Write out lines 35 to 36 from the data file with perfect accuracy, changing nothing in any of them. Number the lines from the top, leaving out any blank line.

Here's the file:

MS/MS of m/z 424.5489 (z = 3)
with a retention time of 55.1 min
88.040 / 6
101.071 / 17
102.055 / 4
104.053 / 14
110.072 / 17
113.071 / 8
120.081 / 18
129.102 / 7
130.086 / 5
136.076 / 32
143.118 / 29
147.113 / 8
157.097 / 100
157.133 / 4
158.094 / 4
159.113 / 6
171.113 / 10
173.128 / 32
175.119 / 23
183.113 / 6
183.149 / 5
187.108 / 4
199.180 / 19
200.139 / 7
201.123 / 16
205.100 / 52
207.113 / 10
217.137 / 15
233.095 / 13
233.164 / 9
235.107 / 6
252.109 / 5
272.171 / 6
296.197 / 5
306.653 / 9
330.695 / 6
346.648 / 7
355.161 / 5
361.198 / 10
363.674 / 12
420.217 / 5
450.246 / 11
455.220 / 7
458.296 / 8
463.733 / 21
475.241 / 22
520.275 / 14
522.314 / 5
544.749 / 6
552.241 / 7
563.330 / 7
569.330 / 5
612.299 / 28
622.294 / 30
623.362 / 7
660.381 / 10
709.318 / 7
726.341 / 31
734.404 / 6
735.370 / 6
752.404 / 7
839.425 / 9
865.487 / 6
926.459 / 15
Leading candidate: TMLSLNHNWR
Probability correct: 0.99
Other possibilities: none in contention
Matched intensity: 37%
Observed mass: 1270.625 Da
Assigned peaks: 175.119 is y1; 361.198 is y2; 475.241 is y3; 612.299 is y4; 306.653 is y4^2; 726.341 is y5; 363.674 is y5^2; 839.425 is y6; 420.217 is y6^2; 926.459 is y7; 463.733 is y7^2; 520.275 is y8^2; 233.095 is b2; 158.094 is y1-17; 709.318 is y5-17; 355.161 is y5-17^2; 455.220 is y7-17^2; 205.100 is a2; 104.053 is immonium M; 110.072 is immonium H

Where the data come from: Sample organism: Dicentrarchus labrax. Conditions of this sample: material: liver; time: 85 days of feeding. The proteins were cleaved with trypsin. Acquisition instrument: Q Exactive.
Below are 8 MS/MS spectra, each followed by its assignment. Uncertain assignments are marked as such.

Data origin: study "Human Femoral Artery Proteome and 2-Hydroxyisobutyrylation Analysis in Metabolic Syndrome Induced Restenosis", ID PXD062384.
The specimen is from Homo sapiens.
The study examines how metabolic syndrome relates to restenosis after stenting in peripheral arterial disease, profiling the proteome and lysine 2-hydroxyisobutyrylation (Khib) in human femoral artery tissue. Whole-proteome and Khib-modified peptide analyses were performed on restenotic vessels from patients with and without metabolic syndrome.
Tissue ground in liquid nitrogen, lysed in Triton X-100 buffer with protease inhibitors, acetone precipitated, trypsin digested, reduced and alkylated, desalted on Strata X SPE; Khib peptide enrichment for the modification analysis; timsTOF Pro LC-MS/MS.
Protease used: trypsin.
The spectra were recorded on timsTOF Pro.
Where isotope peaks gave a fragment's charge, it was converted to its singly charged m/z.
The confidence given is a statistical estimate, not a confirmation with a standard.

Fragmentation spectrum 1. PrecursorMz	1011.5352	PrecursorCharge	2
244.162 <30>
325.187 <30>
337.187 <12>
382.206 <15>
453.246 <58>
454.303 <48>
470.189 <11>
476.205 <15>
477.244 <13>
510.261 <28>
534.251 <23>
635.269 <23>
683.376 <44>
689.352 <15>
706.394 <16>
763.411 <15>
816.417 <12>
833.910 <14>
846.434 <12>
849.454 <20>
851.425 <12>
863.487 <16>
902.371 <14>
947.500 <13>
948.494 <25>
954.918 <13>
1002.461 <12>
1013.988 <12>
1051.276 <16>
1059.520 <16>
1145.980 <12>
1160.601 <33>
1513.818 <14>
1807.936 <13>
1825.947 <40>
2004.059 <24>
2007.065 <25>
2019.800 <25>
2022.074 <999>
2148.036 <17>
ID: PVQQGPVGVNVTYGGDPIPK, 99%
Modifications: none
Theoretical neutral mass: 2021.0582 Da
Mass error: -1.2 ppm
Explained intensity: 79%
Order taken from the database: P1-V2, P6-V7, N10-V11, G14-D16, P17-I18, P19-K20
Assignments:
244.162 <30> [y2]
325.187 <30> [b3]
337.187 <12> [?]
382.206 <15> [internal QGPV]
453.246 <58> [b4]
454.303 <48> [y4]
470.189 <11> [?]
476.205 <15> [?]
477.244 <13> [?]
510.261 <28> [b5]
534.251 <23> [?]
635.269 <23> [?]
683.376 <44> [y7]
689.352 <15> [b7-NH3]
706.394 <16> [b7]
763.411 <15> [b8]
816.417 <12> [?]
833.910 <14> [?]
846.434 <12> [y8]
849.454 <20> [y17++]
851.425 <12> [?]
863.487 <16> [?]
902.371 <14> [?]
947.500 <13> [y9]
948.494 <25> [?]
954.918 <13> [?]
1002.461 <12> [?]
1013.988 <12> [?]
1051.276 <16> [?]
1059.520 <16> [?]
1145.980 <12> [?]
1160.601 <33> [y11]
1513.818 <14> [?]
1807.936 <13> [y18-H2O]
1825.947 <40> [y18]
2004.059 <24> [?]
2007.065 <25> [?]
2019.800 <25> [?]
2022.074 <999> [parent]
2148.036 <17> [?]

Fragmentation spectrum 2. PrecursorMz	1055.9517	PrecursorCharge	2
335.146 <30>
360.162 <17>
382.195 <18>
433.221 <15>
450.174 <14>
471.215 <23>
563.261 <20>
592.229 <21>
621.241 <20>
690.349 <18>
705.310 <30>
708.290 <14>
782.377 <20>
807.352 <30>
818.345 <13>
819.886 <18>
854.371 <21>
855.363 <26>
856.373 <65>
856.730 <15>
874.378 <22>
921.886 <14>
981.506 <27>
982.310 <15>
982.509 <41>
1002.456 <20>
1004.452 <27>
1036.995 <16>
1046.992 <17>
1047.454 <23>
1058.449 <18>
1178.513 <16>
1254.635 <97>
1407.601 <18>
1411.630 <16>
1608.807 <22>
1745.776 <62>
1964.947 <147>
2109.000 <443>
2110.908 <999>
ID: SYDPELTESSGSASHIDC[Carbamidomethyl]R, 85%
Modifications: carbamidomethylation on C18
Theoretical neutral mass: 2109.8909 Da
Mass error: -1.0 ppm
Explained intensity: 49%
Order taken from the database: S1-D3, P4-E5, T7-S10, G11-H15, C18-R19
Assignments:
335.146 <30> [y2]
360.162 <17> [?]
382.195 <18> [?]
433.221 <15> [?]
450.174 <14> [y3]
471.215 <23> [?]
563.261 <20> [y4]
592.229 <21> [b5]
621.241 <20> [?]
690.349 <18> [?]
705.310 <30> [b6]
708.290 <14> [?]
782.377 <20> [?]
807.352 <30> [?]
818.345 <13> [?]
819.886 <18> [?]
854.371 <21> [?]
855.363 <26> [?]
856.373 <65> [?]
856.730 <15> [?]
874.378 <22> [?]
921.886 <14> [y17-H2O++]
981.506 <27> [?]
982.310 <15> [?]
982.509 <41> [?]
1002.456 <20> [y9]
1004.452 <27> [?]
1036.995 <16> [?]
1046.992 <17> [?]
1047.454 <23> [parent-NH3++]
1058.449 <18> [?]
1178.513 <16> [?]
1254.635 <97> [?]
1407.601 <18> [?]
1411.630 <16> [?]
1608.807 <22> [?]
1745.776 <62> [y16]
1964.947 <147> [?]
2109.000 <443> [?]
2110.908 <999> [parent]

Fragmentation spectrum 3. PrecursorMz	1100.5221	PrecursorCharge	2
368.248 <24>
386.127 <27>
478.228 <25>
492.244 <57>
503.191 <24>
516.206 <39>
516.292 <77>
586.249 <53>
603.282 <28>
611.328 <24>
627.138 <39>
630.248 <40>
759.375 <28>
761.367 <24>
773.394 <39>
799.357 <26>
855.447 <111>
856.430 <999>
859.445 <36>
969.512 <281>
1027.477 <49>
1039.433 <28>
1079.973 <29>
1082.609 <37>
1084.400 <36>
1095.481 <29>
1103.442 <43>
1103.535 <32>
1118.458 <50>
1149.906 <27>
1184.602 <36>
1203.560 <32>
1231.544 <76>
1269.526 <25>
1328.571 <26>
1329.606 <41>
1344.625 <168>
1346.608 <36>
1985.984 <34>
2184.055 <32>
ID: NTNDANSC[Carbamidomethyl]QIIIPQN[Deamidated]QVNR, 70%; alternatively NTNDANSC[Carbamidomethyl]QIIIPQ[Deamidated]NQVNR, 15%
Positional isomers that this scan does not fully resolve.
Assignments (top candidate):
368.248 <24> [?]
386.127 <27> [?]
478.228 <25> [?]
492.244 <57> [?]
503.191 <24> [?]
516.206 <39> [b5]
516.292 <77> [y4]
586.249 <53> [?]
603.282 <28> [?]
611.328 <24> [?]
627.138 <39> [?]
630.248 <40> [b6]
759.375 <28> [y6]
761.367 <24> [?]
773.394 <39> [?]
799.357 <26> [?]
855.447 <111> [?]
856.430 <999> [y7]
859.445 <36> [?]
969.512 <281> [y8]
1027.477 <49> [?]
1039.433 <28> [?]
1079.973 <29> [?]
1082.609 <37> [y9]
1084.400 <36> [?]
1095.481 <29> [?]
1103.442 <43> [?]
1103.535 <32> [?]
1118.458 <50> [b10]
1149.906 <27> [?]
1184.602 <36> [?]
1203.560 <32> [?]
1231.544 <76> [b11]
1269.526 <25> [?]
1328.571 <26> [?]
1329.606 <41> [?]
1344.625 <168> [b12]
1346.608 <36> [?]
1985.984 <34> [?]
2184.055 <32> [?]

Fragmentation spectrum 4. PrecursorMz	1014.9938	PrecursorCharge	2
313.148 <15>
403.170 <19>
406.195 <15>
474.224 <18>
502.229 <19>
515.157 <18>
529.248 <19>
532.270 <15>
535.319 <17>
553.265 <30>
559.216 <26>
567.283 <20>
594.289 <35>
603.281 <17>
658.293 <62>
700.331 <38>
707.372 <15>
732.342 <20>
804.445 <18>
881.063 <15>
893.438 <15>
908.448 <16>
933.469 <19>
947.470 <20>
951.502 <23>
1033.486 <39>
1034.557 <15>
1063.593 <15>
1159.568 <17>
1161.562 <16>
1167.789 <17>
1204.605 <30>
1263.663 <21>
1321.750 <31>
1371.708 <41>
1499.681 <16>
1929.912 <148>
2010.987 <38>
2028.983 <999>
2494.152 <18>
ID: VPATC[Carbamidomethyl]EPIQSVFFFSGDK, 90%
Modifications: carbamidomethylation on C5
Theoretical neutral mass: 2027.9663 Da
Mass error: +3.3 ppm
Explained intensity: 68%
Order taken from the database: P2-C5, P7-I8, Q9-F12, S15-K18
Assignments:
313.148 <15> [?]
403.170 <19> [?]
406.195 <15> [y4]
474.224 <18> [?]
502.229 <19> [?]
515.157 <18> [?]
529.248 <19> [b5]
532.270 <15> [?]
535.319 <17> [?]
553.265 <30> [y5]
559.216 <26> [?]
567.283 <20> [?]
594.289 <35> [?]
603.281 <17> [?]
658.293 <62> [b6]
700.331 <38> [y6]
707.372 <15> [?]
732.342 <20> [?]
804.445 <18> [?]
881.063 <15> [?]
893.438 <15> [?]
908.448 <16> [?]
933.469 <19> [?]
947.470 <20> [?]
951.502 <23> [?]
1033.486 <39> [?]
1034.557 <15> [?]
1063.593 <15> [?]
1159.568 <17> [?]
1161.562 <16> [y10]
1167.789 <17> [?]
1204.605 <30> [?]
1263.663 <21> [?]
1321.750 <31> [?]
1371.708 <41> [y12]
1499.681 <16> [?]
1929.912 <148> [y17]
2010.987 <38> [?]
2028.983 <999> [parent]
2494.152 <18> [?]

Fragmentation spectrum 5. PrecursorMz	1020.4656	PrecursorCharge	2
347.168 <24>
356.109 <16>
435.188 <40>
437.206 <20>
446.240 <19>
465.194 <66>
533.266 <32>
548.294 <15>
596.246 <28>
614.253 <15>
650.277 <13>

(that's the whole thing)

272.171 / 6
296.197 / 5